In November, with the 20th anniversary of the fall of the wall, Exile will show a video installation Berlin On/Off Wall by film-maker Wieland Speck taken in 1978 that again has never before been shown. Speck is not an artist who you will find represented at any other gallery or even art fair, even though his performance/protest against the Berlin wall is of great importance not only artistically but also socio-politically. As one of the only two art spaces Exile is participating in the upcoming Jack Smith festival, showing photographs of a performance by performance pioneer Jack Smith taken by photographer and artist Gwenn Thomas in 1974. In many ways one could argue that Smith laid the ground rules for artists such as John Waters and Warhol, who calls him the "only artist I would ever copy". Smith, however, never reached nearly as much popular recognition, partially because his work is rather complex and his artistic modes not geared towards production, publicity and fame.
TJ: ...and also tell us why you decided to open up the gallery.
CS: Exile in a way is the consequesnce of 6 years living in NY and growing increasingly distant, frustrated and annoyed by the NY artworld. I missed a certain passion in the arts beyond the quick $, beyond the fast hype, beyond the development of art-stars and beyond evaluating an artist's work according to auction records. A particularly disillusioning factor for me was when a lot of the Williamsburg/Brooklyn galleries moved out of the neighborhood to Chelsea as soon as their budgets allowed. I always assumed that the aim of opening an art space in Williamsburg was not just the cheaper rent but rather to consciously built an antidote to Chelsea; to collectively create something that opposes (or at least modifies) Chelsea's art practices. Now some of the galleries that left Williamsburg for Chelsea had to close, some moved into much smaller spaces. Williamsburg itself as an art-district is only a shadow of what it used to be. This greatly disappointed me.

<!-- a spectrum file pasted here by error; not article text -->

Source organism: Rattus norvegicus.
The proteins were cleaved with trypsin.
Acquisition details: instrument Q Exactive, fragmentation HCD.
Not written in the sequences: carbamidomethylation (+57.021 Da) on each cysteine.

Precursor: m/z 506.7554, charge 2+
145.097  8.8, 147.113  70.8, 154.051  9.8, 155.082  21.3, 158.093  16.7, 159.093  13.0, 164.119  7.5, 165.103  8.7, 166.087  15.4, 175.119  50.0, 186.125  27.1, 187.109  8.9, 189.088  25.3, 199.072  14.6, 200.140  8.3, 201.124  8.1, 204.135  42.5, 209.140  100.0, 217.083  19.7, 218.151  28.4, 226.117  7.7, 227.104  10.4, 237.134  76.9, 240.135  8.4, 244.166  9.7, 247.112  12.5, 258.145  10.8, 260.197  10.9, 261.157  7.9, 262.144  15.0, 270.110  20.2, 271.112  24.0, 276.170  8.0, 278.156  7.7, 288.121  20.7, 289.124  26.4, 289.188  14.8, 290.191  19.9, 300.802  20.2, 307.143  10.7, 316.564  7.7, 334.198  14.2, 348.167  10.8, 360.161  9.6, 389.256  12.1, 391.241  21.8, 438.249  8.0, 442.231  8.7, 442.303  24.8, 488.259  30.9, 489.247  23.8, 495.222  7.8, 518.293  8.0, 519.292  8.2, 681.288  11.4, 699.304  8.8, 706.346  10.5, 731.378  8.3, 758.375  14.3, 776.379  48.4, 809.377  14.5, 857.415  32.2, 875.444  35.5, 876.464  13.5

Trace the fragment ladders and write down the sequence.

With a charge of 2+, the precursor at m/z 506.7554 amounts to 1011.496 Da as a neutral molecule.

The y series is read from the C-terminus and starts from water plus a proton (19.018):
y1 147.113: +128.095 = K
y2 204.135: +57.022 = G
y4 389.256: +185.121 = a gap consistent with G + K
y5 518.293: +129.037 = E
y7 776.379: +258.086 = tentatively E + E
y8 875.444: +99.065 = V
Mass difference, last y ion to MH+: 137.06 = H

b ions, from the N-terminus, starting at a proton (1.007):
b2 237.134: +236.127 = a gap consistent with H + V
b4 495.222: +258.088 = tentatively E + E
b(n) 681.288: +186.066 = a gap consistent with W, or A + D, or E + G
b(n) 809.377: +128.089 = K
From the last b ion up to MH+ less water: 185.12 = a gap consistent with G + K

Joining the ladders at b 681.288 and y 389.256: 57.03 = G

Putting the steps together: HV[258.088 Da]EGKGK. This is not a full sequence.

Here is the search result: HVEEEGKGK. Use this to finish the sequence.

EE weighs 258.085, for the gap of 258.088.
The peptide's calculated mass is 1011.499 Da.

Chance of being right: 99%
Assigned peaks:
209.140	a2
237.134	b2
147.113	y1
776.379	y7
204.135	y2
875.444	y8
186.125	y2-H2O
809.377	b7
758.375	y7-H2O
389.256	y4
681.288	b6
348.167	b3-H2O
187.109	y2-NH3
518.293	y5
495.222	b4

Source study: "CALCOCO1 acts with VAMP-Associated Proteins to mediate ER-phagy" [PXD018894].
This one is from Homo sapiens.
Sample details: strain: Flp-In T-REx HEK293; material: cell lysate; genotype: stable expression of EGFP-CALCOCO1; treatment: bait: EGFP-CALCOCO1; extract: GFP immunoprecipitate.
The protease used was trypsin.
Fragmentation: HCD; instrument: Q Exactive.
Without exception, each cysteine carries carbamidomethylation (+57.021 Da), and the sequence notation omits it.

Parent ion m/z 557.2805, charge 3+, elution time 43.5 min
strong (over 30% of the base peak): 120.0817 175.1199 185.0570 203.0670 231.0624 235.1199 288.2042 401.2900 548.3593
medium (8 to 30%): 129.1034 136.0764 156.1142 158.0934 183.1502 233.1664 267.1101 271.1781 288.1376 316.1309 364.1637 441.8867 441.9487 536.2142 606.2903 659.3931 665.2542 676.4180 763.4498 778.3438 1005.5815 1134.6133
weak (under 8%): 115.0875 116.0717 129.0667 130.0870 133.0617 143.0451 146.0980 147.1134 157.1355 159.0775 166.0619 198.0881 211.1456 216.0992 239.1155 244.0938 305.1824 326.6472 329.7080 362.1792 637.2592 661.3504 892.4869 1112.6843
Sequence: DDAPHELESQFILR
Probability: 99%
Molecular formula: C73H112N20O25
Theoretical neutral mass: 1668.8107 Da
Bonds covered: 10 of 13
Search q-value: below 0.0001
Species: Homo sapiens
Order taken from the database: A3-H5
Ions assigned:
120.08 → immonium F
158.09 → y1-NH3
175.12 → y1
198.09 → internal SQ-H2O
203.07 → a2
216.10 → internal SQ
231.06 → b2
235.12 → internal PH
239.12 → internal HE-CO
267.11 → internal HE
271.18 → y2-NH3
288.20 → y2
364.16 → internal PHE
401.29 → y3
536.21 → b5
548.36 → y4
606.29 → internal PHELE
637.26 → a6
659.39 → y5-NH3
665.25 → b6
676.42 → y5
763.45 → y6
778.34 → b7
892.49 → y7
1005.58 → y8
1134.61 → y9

TJ: Your website encourages artists to submit applications for residency. How many applications do you typically receive in a month? What is the selection process like?
CS: I sincerely encourage artists to apply, although I would request the artist to research Exile' program and previous exhibitions. Furthermore, it's important that the application is personalized and not sent to multiple galleries at once. I would like to know not just generally what kind of art an artist does, but why he/she thinks his/her work specifically fits into the program, what interests the artist in Exile, what made the artist chose Exile and what his/her work adds and has to offer to a space like Exile.